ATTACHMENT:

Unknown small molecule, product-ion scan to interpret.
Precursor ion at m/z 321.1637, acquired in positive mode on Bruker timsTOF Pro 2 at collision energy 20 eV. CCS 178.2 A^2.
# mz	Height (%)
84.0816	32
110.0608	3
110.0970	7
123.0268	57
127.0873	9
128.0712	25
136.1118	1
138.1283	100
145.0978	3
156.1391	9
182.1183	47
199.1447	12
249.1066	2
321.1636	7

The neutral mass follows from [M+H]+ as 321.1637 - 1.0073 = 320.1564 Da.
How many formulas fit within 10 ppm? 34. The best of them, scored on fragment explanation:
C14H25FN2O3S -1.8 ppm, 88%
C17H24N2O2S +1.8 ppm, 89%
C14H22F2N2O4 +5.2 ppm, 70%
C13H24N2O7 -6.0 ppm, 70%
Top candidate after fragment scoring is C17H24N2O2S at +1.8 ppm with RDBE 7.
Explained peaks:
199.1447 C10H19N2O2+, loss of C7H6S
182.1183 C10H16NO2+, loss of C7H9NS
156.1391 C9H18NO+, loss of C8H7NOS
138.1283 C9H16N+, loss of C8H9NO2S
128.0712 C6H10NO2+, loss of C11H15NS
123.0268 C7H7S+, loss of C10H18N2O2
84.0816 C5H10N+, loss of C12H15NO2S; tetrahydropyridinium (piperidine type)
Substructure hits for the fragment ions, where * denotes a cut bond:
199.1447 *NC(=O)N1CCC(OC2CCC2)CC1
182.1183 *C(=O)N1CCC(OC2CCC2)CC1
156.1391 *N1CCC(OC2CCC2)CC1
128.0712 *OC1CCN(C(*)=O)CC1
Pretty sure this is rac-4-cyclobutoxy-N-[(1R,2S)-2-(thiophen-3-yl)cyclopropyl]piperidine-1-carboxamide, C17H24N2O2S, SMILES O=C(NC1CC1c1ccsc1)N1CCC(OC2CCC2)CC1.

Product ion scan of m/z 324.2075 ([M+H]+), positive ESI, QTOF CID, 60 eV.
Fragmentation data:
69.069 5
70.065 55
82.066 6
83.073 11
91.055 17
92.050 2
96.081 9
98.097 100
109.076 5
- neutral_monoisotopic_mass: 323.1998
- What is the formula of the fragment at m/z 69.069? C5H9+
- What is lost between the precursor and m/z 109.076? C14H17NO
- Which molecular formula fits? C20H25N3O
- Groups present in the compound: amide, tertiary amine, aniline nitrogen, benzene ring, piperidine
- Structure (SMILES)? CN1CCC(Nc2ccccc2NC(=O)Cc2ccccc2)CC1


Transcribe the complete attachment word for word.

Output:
Unknown small molecule, product-ion scan to interpret.
Precursor ion at m/z 321.1637, acquired in positive mode on Bruker timsTOF Pro 2 at collision energy 20 eV. CCS 178.2 A^2.
# mz	Height (%)
84.0816	32
110.0608	3
110.0970	7
123.0268	57
127.0873	9
128.0712	25
136.1118	1
138.1283	100
145.0978	3
156.1391	9
182.1183	47
199.1447	12
249.1066	2
321.1636	7

The neutral mass follows from [M+H]+ as 321.1637 - 1.0073 = 320.1564 Da.
How many formulas fit within 10 ppm? 34. The best of them, scored on fragment explanation:
C14H25FN2O3S -1.8 ppm, 88%
C17H24N2O2S +1.8 ppm, 89%
C14H22F2N2O4 +5.2 ppm, 70%
C13H24N2O7 -6.0 ppm, 70%
Top candidate after fragment scoring is C17H24N2O2S at +1.8 ppm with RDBE 7.
Explained peaks:
199.1447 C10H19N2O2+, loss of C7H6S
182.1183 C10H16NO2+, loss of C7H9NS
156.1391 C9H18NO+, loss of C8H7NOS
138.1283 C9H16N+, loss of C8H9NO2S
128.0712 C6H10NO2+, loss of C11H15NS
123.0268 C7H7S+, loss of C10H18N2O2
84.0816 C5H10N+, loss of C12H15NO2S; tetrahydropyridinium (piperidine type)
Substructure hits for the fragment ions, where * denotes a cut bond:
199.1447 *NC(=O)N1CCC(OC2CCC2)CC1
182.1183 *C(=O)N1CCC(OC2CCC2)CC1
156.1391 *N1CCC(OC2CCC2)CC1
128.0712 *OC1CCN(C(*)=O)CC1
Pretty sure this is rac-4-cyclobutoxy-N-[(1R,2S)-2-(thiophen-3-yl)cyclopropyl]piperidine-1-carboxamide, C17H24N2O2S, SMILES O=C(NC1CC1c1ccsc1)N1CCC(OC2CCC2)CC1.

Product ion scan of m/z 324.2075 ([M+H]+), positive ESI, QTOF CID, 60 eV.
Fragmentation data:
69.069 5
70.065 55
82.066 6
83.073 11
91.055 17
92.050 2
96.081 9
98.097 100
109.076 5
- neutral_monoisotopic_mass: 323.1998
- What is the formula of the fragment at m/z 69.069? C5H9+
- What is lost between the precursor and m/z 109.076? C14H17NO
- Which molecular formula fits? C20H25N3O
- Groups present in the compound: amide, tertiary amine, aniline nitrogen, benzene ring, piperidine
- Structure (SMILES)? CN1CCC(Nc2ccccc2NC(=O)Cc2ccccc2)CC1